Temporaries

Temporaries

by Ana Dubljevic, Dusan Brocic, Igor Koruga, Jovana Rakic Kiselcic, Ljiljana Tasic, and Marko Milic

14.9.2013

 

A few thoughts and words about a performance I saw and participated in this past Saturday in Studio 5 at the Uferstudios –

From the program – the performance’s aim is create “a space and ‘community’ to discuss and question problems of the current and potential local dance scene in Belgrade…”  Another aim was “to form a temporary communicational community with the spectators”.

After the audience sat down on six little islands of blankets, one of the performers said that one side(or three of the islands) of the audience would play charades and the other side would receive snacks.  When someone  guessed the word or phrase, he or she was able to select a food item from a nearby cart.  The food was also for sale (capitalism, anyone?!?)  All fine and good, but she or he was not supposed to share the food with anyone else.  The non charade playing side would then select which number from a list of nine cultural-artistic programs most fit the charade word.  This process was repeated until each number of the list had been selected.  Some of the words/phrases were – United We Stand, Readiness is All, Hospitality, Mediation.

The rules about how to get food from the cart changed slightly after some round.  After I guessed the phrase, United We Stand, for example, I had to form a chain with my group to reach the cart which had been wheeled away from our seating area.  I took a cake, two plates of sandwiches, and some plastic cups.  Before I reached the cart, one of the performers wheeled the cart away even further.  A quick and inadequate description of the piece, I know.  But I do not want to recall the events for you.  You should go see the piece if you can.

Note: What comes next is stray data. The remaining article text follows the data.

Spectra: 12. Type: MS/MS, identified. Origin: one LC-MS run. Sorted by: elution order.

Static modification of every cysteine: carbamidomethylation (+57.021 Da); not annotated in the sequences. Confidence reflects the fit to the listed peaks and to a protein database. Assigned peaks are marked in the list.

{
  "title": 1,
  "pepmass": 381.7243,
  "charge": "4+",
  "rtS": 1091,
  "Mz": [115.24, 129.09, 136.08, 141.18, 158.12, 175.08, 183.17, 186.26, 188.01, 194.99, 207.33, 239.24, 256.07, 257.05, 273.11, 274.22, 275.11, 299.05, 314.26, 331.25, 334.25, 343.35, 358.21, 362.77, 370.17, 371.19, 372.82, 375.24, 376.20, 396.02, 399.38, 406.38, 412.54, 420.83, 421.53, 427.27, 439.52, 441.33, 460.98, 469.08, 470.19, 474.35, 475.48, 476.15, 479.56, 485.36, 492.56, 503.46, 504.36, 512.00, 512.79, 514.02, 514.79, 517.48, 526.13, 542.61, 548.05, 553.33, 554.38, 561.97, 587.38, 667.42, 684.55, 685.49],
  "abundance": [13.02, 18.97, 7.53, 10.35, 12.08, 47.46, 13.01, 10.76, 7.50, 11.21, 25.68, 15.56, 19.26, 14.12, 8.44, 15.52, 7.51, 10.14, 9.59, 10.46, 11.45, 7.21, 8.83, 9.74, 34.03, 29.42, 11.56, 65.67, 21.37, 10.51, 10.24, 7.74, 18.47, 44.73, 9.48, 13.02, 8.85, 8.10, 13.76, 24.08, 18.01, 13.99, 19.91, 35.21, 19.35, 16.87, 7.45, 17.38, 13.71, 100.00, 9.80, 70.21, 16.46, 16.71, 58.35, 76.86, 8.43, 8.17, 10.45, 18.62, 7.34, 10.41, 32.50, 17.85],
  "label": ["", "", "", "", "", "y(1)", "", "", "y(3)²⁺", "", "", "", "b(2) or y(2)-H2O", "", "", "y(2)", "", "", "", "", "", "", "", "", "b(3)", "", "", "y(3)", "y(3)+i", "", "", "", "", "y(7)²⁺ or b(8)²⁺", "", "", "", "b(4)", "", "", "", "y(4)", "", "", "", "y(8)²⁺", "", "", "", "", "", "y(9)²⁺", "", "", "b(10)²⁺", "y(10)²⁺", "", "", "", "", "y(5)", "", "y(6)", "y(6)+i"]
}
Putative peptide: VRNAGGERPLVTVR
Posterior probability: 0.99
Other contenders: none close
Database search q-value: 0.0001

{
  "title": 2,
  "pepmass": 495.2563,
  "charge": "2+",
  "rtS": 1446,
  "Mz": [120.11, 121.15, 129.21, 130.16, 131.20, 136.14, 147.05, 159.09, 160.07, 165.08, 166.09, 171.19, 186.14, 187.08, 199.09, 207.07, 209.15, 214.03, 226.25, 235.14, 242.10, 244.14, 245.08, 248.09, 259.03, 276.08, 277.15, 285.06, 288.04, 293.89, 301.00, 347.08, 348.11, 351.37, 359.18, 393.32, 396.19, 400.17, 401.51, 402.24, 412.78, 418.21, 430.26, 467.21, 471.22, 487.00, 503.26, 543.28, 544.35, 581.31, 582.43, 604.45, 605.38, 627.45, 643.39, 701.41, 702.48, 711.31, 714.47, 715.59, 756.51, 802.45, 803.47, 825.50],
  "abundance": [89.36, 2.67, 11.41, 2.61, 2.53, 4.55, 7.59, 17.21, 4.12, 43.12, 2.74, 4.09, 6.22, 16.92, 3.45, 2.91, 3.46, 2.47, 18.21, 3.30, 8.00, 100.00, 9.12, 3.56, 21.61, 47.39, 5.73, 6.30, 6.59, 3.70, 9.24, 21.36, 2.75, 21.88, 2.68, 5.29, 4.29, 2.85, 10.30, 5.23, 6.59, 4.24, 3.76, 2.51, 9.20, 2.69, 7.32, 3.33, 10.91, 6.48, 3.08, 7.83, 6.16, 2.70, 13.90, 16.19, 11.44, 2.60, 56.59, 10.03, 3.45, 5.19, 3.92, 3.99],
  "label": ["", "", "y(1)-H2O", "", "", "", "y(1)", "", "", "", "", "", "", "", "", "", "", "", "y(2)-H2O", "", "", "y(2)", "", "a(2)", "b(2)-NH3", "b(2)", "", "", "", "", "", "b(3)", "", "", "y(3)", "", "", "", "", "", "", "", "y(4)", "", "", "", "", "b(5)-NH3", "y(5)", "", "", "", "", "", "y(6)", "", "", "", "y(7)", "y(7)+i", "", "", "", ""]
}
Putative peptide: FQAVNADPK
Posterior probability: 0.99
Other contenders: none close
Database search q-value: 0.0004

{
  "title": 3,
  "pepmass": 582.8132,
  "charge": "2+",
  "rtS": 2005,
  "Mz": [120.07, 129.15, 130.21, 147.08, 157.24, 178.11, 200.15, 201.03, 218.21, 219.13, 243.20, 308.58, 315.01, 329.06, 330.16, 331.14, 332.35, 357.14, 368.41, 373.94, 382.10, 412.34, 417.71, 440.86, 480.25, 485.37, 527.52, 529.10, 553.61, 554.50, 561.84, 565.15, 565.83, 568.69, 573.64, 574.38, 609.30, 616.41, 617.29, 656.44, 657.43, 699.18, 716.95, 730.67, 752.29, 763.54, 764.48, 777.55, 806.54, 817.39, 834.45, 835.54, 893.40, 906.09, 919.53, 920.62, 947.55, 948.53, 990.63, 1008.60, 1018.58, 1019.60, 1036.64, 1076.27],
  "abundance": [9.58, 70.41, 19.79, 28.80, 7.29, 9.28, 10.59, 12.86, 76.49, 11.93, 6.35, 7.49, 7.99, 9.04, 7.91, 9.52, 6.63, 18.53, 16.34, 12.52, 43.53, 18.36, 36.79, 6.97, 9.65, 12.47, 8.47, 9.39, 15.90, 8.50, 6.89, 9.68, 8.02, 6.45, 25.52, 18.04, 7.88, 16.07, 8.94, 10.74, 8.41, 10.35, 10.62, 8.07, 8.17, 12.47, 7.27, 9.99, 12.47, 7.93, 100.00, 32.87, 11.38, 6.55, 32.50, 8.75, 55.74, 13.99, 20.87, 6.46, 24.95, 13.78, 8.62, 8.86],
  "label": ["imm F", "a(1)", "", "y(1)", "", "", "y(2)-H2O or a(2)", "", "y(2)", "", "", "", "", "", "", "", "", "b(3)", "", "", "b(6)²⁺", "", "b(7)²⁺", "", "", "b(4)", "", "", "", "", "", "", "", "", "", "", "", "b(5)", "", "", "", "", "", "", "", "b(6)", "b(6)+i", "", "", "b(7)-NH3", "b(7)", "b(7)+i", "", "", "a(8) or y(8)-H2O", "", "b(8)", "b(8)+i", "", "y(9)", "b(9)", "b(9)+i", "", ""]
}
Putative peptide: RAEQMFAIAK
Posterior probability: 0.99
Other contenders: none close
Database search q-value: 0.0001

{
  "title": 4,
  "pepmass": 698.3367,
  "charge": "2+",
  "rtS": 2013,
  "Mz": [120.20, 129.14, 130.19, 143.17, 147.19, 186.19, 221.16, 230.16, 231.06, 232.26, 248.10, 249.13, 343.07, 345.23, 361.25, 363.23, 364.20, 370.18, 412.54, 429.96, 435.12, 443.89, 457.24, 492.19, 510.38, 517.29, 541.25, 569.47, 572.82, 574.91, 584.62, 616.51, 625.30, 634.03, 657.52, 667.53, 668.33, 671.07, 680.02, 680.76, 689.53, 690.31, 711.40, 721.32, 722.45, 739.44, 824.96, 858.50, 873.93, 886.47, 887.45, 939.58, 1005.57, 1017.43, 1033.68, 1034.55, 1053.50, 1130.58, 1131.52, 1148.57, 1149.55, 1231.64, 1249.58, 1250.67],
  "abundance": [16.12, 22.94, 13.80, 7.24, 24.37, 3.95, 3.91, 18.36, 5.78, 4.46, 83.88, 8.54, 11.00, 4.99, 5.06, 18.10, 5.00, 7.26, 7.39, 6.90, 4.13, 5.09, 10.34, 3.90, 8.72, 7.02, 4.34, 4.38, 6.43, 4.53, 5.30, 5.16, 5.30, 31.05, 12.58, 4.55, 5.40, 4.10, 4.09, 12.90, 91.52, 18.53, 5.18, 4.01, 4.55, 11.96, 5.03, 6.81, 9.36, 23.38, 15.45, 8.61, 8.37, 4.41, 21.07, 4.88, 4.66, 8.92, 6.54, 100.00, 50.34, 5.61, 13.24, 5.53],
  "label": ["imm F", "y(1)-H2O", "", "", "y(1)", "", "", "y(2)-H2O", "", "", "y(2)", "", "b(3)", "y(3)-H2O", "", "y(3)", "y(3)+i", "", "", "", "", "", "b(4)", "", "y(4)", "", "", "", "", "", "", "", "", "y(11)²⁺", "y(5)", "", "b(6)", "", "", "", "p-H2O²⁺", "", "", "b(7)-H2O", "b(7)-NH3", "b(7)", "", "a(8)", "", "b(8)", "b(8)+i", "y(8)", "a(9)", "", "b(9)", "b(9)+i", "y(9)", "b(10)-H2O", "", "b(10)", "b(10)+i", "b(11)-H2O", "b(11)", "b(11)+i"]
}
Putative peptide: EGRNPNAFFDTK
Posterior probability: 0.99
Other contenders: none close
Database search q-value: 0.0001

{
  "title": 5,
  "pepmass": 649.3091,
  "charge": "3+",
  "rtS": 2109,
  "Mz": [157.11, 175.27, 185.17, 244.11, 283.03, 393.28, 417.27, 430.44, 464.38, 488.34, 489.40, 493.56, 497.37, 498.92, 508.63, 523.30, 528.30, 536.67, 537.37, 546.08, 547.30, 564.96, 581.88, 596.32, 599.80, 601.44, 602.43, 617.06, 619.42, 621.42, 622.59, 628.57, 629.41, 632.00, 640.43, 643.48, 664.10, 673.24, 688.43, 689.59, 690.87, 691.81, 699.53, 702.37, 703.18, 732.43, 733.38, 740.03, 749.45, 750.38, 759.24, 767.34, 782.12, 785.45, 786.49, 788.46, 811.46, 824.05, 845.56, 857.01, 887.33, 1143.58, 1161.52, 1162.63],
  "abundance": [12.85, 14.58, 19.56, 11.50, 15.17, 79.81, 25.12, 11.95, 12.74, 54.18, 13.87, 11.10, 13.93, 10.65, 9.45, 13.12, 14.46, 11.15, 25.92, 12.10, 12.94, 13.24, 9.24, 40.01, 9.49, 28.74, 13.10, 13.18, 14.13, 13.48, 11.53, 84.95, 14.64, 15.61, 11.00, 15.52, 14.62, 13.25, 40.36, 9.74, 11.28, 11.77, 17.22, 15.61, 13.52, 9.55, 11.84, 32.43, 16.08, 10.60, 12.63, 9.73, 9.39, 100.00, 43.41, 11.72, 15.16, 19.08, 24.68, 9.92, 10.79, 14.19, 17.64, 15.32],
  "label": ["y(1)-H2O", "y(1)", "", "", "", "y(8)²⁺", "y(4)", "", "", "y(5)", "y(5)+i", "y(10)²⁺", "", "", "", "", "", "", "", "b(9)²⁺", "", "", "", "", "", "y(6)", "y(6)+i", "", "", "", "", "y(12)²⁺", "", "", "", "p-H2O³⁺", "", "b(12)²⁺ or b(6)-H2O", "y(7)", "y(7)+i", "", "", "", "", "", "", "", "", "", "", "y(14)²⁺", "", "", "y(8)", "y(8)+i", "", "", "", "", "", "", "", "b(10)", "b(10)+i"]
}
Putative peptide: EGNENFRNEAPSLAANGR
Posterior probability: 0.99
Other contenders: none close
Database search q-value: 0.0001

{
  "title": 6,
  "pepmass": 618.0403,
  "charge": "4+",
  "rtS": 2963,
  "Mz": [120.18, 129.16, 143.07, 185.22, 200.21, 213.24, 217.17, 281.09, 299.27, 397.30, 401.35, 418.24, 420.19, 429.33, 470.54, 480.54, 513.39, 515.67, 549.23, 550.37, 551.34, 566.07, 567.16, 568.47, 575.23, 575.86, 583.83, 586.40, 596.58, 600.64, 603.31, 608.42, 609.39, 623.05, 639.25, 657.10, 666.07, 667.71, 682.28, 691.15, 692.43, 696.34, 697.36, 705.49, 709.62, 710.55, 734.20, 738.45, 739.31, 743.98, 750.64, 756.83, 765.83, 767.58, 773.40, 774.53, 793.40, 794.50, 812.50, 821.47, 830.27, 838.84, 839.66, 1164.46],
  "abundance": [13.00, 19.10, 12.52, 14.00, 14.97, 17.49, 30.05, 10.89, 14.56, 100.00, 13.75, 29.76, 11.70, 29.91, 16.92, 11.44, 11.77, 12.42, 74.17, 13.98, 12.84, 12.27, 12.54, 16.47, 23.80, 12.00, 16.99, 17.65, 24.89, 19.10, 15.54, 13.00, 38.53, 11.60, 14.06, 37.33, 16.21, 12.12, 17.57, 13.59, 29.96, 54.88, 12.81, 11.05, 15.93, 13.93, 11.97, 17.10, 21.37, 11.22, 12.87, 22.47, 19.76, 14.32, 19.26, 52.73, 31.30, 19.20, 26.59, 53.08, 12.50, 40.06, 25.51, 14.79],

This piece, as it is about the conditions in Belgrade, made me, an English speaking American, think about growing up in a non-English speaking communist environment.  The gesture used in charades to indicate that the word was English was the thumbs-down gesture.  Thumbs down can be read as indicating bad or of little value.  The gesture to indicate another language was to point behind one’s self with the thumb.  If we are to read the thumbs down as “English is bad”, do we then read the other gesture as “All other languages are backwards or in the past”?

The random allocation of resources, i.e. who gets the food, at the beginning – a simulacrum of the granting process run by cities and governments, maybe?

The rule, which was pretty quickly broken, of not being able to share food with people in your group or between groups was supposed to create some discord and feelings of inequality, I am guessing.

The changing rules of how people are supposed to get food – a vestigial remnant of the shifting governments in the Balkan region, perhaps.

Although in the program it states that the piece “can confront serious and social art issues”, the piece did not really confront me with those topics.  I could see how the topics were indicated, but the atmosphere was too comfortable for confronting serious issues.  If the seating areas were raised and separated by lights so that audience members would have to traverse through a spatial and light barrier, people might be less likely to break the rules.  If we had actually run out of time and not been able to guess the word in one round of charade, I might have felt more of an edge to the piece.  If people who did guess the word and got to pick an item from the food cart were moved to a separate area so they would have to cross the stage to share their resource, they might be less likely to share.  I wonder how the theater in Belgium will be arranged.

Due to time constraints, I was not able to stay till the end of the performance, so I do not know how it ended.

Three pieces of the Cultural-Artistic Program that I was most drawn to are the choreographed duet that was done once with round loaves of bread and another time with a different song and bananas; the accumulated line of people rocking forward and back.  It could have stayed in that line longer, in my opinion; and the simulation of people at the starting line of a foot race.

I wish I could go to Kortrjik to see how the piece develops and how the audience participates.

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